Shallenberger has also made a record as an original discoverer ; for, although at a later date, he independently observed some rotations in a magnetic field, his merit is all the greater, as he did not stop at a laboratory experiment, but quickly applied the principle practically and produced his beautiful measuring instruments.
Shall we content ourselves to merely honorably mention the name of a man who has done so much? I will not presume to make a suggestion in my capacity as one of his co-workers, but Shallenberger was a friend whom I have liked and esteemed highly, and particularly in this quality I would feel very gratified to see his name more fitly commemorated.
NEW YORK, March 17th, 1898.
Oliver Shallenberger was a delightful man to know-frank, fearless and positive, he possessed in an eminent degree that clear-headedness which made him sure of every step in his scientific work.
When he first began his practical alternating current work there was little available information on the subject. No alternating machinery had been costructed in this country, and the laws governing alternating current phenomena were but vaguely understood. In fact, the machinery for the transmission and transformation of energy by alternating currents was devised and put in practical use before the laws governing such machinery had been digested by engineers. Into this chaotic condition of affairs Shallenberger threw his whole strength. He quickly separated the logical and useful information from the unscientific and uncertain ; he made clear and simple many vexing and misty problems, and he probably did more than any engineer of the time in perfecting the so-called alternating system.
But, while Sliallenberger's value as an engineer was known to many who came in contact with him, it was the privilege of but comparatively few to know him as I knew him; to know his charming personality and his high character. And while his inventions and engineering work have created a prominent place for his name in the development of practical electricity, his personality created friendships which his untimely death can but cause his friends to cherish the more.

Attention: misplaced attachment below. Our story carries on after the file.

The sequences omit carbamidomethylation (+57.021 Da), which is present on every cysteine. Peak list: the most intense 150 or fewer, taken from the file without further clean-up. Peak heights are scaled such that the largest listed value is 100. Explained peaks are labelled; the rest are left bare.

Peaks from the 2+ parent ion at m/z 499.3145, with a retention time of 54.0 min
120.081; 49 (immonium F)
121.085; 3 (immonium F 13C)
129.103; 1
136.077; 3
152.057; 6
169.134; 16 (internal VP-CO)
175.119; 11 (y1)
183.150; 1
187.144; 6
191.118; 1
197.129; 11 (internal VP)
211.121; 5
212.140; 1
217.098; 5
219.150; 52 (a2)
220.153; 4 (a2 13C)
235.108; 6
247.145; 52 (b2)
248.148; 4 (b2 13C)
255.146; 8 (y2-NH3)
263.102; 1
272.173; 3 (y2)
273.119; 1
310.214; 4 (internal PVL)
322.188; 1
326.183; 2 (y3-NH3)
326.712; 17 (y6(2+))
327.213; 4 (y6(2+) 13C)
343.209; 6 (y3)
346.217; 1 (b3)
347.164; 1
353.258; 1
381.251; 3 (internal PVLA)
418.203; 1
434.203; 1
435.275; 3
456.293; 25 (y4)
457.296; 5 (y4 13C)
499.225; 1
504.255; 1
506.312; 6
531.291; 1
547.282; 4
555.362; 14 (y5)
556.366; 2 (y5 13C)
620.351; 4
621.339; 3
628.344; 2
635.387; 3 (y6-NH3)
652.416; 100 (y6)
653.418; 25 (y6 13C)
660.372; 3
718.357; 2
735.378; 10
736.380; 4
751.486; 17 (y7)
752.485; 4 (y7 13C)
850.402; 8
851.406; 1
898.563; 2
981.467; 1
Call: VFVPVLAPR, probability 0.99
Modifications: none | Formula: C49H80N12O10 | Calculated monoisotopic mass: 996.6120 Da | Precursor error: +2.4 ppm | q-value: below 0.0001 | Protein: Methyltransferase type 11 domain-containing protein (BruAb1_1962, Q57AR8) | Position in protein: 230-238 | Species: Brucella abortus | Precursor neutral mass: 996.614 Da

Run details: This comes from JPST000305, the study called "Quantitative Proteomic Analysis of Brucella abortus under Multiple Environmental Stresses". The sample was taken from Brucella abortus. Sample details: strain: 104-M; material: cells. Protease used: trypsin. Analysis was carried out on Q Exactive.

PITTSFIELD, MASS., March 12th, 1898.
It was lily good fortune to be associated
with Mr. Shallenberger as far back as 1887. I soon learned with
others to admire his clear mind and wonderfully good judgment,
but it was not so much these characteristics, together with his
great inventions and the rapid progress he made in the science
of electricity, which attracted my attention-there is not such
a great lack of brilliant men in
the world-wliat drew me to him more than anything else was his beautifully refined character. It was a real pleasure to greet him after a week's absence. I shall never forget his generous hand-shake and his always cheerful and pleasant "good mornings;" and he was just the same to all-everybody loved him.
I remember so well when Mr. Shallenberger first went to Colorado. It seemed as though the light and life of the laboratory had gone out and as though we really could not get along without him. But now that he has gone from us, not to return, it is not so much his great inventions or his loss as a scientist that is talked about among his associates, but rather some phase of his character. The loss which we all feel is "0. B." Those who knew him will at once recognize what I mean and nothing else can possibly express it.
PITTSBURG, PA., March 9th, 1898.
The history of the alternating current in this country must always include Mr. Shallenberger's early work, for he not only did much to introduce the system for practical purposes, but was one of the first to address himself to the difficult problem of measuring that current. His success, in the beautiful instruments that bear his name, is a matter of record. It must not be forgotten that Mr. Shallenberger did his best work, in this direction, at a time when the alternating current was hardly known, harshly criticised and bitterly opposed; and hence he is entitled to double credit for the foresight and courage which led him to advocate its many solid claims to consideration.